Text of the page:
Dog Photography: Secrets About This Kind of Pet Photography

The dog. Man’s best friend. It’s no surprise that people love taking pictures of their dogs. This specific kind of pet photography, known as dog photography, allows you to combine your affection for all sizes of canines, from miniature to gigantic, with images of these wonderfully furry critters.

The pet industry has grown enormously during the past 20 years, burgeoning toward $80 billion recently. Pet parents, increasingly, view their fur babies as real members of their families. According to the American Pet Products Association, 60 million of all U.S. households own dogs. Americans own almost 90 million dogs as pets. There is money to be found in the dog industry, so get your camera and discover this kind of pet photography.

Millennials have topped the baby boomers as the primary pet-owning demographic. In fact, 35% of pet owners are millennials, compared to baby boomers at 32%. So if you are thinking about dog photography, these two groups are your target customers. They are willing to spend exorbitant amounts of money on gourmet food, designer clothing, and “spaw” treatments for their pampered pooches. It stands to reason that they are likely interested in custom photo shoots, portfolios, and albums of their fur babies, as well.

Before the Shoot

It’s a good idea to have a phone consultation to discuss the pet parent’s inspiration for the photo shoot. You can even follow-up with a “meet-and-greet” in person. Before the shoot is the time to get to know the humans and dogs. You want to discover the personality of the dog.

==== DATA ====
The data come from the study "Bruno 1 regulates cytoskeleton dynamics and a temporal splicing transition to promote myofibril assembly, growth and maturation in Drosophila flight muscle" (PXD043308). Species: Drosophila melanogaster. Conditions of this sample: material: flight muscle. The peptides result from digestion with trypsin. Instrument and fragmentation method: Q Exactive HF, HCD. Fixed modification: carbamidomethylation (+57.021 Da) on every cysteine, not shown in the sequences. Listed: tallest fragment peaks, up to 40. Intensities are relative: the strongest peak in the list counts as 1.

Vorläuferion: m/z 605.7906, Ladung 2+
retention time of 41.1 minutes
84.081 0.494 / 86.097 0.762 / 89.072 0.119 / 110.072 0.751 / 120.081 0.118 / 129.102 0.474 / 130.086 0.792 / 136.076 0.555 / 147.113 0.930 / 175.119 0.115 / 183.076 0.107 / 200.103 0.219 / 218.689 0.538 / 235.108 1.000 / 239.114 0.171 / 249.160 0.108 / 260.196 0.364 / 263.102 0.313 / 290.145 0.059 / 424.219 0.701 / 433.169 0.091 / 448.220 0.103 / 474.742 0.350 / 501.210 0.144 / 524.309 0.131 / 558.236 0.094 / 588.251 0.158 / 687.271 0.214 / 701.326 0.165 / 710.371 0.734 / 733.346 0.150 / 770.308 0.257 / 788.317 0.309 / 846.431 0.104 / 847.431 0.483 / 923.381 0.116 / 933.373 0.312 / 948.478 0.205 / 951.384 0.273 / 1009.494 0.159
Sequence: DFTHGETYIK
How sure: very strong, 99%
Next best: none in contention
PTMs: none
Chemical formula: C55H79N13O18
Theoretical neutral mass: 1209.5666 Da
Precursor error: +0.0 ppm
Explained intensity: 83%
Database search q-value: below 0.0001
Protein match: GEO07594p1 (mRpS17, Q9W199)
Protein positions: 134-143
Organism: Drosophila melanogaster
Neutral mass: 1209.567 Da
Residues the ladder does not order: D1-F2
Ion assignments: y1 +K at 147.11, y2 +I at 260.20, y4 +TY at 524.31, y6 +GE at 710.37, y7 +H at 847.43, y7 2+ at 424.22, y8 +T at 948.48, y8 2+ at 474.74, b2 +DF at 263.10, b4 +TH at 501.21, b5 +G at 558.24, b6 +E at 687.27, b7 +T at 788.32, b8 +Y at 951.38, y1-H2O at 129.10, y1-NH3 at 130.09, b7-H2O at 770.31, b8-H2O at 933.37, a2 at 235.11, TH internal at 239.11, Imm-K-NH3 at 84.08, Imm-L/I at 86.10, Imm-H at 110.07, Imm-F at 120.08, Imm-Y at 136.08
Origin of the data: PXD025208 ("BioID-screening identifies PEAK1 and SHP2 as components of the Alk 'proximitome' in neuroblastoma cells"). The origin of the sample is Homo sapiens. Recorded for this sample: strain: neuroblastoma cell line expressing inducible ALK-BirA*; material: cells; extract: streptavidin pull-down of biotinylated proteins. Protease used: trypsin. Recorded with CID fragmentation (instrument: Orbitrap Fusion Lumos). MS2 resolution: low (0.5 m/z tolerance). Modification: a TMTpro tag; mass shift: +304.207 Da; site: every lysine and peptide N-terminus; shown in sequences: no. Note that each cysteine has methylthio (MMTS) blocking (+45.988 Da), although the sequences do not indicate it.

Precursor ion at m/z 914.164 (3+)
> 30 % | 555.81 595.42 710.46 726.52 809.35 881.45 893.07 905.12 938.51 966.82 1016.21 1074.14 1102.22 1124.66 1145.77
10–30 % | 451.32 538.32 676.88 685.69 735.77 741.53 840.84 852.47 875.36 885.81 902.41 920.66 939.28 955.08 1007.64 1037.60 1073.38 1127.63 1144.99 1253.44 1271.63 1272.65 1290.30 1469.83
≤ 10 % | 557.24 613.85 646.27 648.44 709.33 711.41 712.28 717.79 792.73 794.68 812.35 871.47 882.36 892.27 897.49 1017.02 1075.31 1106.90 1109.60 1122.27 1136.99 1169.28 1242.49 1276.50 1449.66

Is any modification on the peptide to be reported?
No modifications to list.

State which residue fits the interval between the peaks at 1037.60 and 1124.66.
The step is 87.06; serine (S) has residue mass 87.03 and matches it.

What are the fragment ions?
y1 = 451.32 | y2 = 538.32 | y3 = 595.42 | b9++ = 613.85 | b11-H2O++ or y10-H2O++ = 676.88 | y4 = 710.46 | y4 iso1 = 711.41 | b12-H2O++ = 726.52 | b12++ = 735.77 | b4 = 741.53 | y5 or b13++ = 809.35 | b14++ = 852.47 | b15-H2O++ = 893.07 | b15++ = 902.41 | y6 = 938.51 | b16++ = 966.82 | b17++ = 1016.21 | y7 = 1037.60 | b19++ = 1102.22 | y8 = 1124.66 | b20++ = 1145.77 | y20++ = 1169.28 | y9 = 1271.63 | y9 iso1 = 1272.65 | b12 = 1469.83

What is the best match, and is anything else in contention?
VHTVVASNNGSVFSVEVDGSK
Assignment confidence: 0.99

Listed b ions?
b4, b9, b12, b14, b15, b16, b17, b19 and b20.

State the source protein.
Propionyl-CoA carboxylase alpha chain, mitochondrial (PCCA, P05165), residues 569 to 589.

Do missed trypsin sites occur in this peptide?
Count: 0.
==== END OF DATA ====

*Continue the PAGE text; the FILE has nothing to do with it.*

Location

The pet parent can help you to determine whether an indoor or outdoor location is best. If you and the pet parent decide to shoot outdoors, reassure the parent that the dog stays on leash, and you edit it out of the photos during processing. Families should decide if it’s best for them to pose with the dog or have a portrait of the dog alone. Possible locations for dog photography include local parks, lakes, and gardens. Crowded areas are distracting and may make the dog nervous. You should scout locations before the day of the shoot.

Clothing and Accessories

Ask each pet parent about which accessories show the unique personality of their fur baby. You can find out if the dog wears clothing, such as hats, goggles, shirts, dresses, bandannas. This opportunity allows you to include humor and to show character in your dog photography images.

Commands and Favorite Words

Ask the pet parent the extent of training and which commands work well for the dog. Certain words and special phrases can capture the dog’s interest and create response. You might want to spend some time with a professional dog trainer to gain a better understanding of dog behavior and emotions.

Treats and Toys

Inquire whether the dog reacts well to noises or specific commands or favorite words. Some dogs show their personality when given a squeaky toy; others may be more anxious in this unfamiliar setting. Encourage them to bring some favorite toys and treats for fun play and motivation during the dog photography shoot.

Preparation for the Big Day

We suggest that you wear comfortable clothing and shoes. Knee pads or gardening cushions protect you from muddy conditions. Keep in mind the location and weather conditions. Gather your treats and toys into a bag of tricks. Pack your camera gear and equipment, so it is portable and easy to manage, particularly if you work without an assistant. Dog photography is often dirty business.

During the Shoot